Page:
F de Paniagua Collection, sold at Hôtel Drout, Paris, 4th May 1983, lot 124.
Ferdinand Berthoud, “Essai sur l’Horlogerie”, 1763 ed, vol. II, p. 138, describing the pendulum used in this regulator. Tardy, “La Pendule Française”, 1949, vol. II, p. 161, illustrating a similar clock with case by Lieutaud in the Victoria and Albert Museum, London, with the exact same gilt bronze figure of Father Time, and p. 210 and 211, illustrating a similar Coteau moon phase dial. Peter Hughes, “The Wallace Collection Catalogue of Furniture”, 1996, pp. 444-451, F271, describing and illustrating a similar clock with case by Lieutaud in the Wallace Collection, London. C. Frégnac and J. Meuvret, “French Cabinetmakers of the Eighteenth Century”, 1965, p. 202, illustrating a similar clock with case by Lieutaud in the Musée de Versailles. T. Dell, “Furniture in the Frick Collection”, 1992, p. 317, illustrating a similar clock with case by Lieutaud and p. 328, describing the present clock.
T. Dell, et. al., The Frick Collection, An Illustrated Catalogue, V Furniture, 1992, p. 328.
A rare and highly important Louis XVI gilt bronze mounted long case regulator of long duration by Jean-Simon Bourdier (d. 1839), housed in a magnificent case by Balthazar Lieutaud (b. circa 1720 d. 1780), with superb gilt bronze mounts attributed to Philippe Caffiéri (1714-74) and exquisite painted dials by Joseph Coteau (1740-1812). The main dial signed J. S. Bourdier with an inner seconds ring and Roman and Arabic hour and minute numerals and outer calendar rings for the names of the month and their symbols and numbers of days in each month with a very fine pair of pierced gilt brass hands for the hours and minutes and blued steel pointers for the seconds, equation minutes and calendar indications. Below the main dial heading the pendulum aperture an exquisite oval lunar dial signed Coteau and inscribed ‘Phases de la Lune & Quantieme du Mois’ showing the gold and white painted moon against a gilt star-studded blue sky marked above with the 29 ½ days of the lunar month with an outer ring marked with the 31 days of the month, each within a gilded frame interspersed by polychrome jewels, framed above and below by floral arabesques and centred above by a satyr mask. The weight driven movement with Graham anchor escapement, knife-edge suspension with a nine-rod steel and brass compensated pendulum mounted with a temperature scale enamelled by Coteau, with fine beat adjustment to the crutch, the indications for the equation of time, days of the month and signs of the zodiac all powered by the striking mechanism, the strike powered by a massive spring barrel, striking on the hour and half hours on a single bell with a very large outside count wheel with cut-out grooves for each day and taking 24 hours for each complete rotation. The superb Neo-classical amaranth, rosewood and boxwood case of rectangular form, surmounted by Father Time holding an hour glass and scythe and reclining on billowing clouds mounted below by a guilloche border, the main dial flanked by oak leaf spandrels with oval frames to either side, mounted below by a laurel leaf frame enclosing the lunar dial flanked either side by foliate sprays enclosing geographical symbols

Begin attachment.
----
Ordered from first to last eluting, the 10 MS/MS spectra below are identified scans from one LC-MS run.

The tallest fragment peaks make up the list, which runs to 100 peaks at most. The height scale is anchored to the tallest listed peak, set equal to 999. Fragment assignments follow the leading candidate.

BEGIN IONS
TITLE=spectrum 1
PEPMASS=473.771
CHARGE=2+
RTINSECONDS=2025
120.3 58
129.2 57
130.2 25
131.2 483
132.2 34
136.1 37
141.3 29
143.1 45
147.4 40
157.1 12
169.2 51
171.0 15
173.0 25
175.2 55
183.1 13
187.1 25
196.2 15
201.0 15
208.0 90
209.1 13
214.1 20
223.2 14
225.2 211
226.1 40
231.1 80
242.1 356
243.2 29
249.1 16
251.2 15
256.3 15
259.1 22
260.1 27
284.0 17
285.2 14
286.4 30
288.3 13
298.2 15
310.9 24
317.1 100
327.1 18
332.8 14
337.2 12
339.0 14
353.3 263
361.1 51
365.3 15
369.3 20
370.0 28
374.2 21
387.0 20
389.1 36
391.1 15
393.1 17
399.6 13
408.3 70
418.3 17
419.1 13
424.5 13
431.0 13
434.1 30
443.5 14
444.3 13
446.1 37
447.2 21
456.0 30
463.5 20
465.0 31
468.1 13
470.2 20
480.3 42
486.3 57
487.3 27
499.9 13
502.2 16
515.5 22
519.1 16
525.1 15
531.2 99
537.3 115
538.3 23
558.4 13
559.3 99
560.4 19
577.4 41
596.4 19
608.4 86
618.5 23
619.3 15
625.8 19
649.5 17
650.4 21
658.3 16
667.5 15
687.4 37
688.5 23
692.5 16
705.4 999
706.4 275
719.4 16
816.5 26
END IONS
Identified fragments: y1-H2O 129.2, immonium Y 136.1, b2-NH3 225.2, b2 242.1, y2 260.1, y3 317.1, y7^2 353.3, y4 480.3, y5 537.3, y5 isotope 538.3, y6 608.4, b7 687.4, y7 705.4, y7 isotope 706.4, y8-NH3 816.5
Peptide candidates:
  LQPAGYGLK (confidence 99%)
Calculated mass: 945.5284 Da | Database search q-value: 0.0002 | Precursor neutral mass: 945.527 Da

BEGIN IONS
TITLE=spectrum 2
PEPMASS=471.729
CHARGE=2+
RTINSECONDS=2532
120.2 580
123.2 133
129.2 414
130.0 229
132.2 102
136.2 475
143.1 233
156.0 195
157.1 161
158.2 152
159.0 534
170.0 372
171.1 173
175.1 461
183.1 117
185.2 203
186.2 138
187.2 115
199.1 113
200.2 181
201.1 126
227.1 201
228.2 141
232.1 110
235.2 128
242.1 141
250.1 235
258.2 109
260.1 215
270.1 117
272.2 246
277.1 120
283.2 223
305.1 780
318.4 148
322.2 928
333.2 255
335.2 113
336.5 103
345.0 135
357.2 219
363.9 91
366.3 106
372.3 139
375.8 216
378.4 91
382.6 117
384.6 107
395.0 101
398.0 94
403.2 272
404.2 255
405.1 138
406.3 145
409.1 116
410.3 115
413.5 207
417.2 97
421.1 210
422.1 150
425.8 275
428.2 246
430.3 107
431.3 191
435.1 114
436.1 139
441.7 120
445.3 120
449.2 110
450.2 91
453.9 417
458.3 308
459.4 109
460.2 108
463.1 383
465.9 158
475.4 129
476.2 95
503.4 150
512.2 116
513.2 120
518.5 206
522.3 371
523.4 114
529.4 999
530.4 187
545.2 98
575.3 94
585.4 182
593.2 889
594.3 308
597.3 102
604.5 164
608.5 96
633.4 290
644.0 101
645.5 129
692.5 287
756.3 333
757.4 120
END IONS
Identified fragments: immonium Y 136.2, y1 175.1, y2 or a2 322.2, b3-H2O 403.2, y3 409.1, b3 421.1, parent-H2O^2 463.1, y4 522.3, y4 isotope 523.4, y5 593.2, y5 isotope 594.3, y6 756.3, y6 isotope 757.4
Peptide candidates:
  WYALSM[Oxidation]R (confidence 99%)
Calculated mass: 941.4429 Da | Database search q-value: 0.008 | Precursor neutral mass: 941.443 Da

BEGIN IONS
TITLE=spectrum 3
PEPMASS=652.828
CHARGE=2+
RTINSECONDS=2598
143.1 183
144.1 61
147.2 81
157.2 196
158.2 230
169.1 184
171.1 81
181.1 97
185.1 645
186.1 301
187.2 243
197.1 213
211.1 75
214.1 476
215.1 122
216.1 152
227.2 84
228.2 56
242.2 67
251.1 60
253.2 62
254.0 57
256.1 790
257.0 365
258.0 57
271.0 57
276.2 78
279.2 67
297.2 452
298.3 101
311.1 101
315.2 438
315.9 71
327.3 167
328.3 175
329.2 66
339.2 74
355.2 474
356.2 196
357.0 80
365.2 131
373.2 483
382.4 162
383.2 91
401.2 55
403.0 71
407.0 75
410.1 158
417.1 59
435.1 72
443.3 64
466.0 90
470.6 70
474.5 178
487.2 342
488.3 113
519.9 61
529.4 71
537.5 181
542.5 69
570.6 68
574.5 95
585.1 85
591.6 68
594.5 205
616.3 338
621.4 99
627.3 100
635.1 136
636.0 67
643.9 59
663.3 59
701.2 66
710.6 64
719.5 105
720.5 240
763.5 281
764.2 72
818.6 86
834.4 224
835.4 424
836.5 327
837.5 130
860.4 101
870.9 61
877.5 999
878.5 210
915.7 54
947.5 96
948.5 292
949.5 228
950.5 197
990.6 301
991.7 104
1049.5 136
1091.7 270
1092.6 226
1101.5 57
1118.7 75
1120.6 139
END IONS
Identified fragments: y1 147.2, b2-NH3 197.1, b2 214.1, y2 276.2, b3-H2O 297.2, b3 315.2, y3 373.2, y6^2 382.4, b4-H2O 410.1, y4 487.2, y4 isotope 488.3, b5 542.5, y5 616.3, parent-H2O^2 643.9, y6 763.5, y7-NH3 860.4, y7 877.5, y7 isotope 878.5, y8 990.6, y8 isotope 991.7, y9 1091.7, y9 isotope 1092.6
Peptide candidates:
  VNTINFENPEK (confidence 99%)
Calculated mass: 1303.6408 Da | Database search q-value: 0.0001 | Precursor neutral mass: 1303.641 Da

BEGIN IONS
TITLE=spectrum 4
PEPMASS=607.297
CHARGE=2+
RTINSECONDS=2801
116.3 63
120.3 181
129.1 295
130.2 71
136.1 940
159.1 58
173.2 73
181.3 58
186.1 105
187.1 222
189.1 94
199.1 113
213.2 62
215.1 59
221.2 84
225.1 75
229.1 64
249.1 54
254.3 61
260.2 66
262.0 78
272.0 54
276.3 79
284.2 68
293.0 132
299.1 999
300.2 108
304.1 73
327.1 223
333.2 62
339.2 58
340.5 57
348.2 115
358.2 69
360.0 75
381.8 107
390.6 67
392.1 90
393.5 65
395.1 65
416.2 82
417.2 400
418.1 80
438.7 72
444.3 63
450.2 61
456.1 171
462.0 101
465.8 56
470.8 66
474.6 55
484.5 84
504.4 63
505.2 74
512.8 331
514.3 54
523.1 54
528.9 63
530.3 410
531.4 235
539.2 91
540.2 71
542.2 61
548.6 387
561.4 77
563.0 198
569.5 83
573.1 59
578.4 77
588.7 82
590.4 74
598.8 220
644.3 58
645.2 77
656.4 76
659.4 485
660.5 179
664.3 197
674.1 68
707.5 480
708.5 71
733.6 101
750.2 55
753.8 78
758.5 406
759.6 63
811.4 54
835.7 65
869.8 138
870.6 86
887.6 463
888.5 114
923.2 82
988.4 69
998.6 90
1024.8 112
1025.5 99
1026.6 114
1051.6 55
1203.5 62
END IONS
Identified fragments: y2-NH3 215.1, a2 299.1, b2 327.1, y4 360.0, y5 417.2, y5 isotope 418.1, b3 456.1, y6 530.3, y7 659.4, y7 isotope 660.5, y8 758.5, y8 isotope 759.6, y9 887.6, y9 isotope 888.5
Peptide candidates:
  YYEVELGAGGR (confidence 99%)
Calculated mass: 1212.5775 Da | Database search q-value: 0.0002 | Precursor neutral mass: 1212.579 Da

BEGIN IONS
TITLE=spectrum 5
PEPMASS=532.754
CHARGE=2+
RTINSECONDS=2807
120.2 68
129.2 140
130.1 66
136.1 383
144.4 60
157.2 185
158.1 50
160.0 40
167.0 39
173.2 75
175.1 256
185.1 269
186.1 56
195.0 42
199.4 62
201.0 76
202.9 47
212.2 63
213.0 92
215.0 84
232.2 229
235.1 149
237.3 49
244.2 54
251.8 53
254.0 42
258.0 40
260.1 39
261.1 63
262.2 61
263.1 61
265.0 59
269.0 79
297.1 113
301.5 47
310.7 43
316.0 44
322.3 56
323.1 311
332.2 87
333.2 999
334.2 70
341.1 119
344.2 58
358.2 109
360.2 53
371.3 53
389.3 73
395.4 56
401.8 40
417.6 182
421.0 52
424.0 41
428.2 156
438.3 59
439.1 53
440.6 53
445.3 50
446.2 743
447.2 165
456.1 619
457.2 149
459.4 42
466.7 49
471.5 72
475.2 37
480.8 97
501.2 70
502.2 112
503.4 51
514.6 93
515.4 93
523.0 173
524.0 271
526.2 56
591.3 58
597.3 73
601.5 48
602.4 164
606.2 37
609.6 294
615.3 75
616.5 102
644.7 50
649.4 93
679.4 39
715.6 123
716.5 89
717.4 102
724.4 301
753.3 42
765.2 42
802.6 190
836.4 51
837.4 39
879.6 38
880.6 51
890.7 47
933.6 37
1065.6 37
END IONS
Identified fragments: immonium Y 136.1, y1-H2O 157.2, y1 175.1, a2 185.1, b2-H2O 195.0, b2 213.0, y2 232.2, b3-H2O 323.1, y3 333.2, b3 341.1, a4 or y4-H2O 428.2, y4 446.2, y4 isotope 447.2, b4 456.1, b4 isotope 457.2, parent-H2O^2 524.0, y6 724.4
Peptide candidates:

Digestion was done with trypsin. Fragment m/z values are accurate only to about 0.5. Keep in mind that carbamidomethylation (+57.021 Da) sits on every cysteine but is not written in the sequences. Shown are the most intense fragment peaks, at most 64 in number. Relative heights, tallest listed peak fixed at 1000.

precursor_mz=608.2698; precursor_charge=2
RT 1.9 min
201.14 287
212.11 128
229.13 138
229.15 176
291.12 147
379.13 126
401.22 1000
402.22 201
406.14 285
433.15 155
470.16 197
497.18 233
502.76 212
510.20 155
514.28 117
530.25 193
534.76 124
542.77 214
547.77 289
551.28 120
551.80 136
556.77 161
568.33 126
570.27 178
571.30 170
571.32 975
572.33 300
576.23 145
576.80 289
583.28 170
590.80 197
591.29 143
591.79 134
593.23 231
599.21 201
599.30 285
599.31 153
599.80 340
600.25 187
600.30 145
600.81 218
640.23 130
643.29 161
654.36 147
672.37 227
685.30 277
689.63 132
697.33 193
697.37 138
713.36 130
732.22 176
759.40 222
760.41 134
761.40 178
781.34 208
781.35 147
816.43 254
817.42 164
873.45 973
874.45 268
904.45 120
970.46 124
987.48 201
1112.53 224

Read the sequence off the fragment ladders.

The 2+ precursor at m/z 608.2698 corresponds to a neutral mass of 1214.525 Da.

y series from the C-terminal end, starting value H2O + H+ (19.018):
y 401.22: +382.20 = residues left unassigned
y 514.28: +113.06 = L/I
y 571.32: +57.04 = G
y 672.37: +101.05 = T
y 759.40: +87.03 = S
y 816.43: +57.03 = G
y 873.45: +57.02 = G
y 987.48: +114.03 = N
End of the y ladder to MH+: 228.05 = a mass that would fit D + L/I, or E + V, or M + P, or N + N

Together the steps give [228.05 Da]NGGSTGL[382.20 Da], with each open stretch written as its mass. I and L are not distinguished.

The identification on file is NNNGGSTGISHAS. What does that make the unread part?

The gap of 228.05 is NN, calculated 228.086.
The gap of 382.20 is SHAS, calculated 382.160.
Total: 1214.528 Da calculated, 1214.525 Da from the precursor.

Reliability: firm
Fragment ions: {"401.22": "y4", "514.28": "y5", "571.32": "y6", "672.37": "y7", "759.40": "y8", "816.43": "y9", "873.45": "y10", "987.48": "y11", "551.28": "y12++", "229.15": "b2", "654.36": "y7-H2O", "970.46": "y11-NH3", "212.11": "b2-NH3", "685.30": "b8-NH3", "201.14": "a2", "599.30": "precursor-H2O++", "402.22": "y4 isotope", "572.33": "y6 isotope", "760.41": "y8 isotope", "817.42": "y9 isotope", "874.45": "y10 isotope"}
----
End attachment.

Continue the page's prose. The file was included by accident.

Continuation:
Paris, date circa 1785
JEAN-SIMON BOURDIER (c. 1760-1839)
One of the most innovative clockmakers of his time, Jean-Simon Bourdier became a maitre horloger in Paris on 22 September 1787. He is recorded as working in the rue des Precheurs in 1787, quai de 1'Horloge du Palais circa 1790, rue Mazarine in 1801, rue Saint-Saveur in 1812 and rue Saint-Denis in 1830. He gained a silver medal in the 1806 and 1879 produits de I'industrie exhibitions.
He is known to have worked with the ebenistes Lieutaud and Riesener as well as the bronziers Galle, Thomire and Remond. his dials were painted by the emailleurs Dubuisson and Coteau. His clocks were also sold by the dealers Daguerre and Lignereux and Juilliot.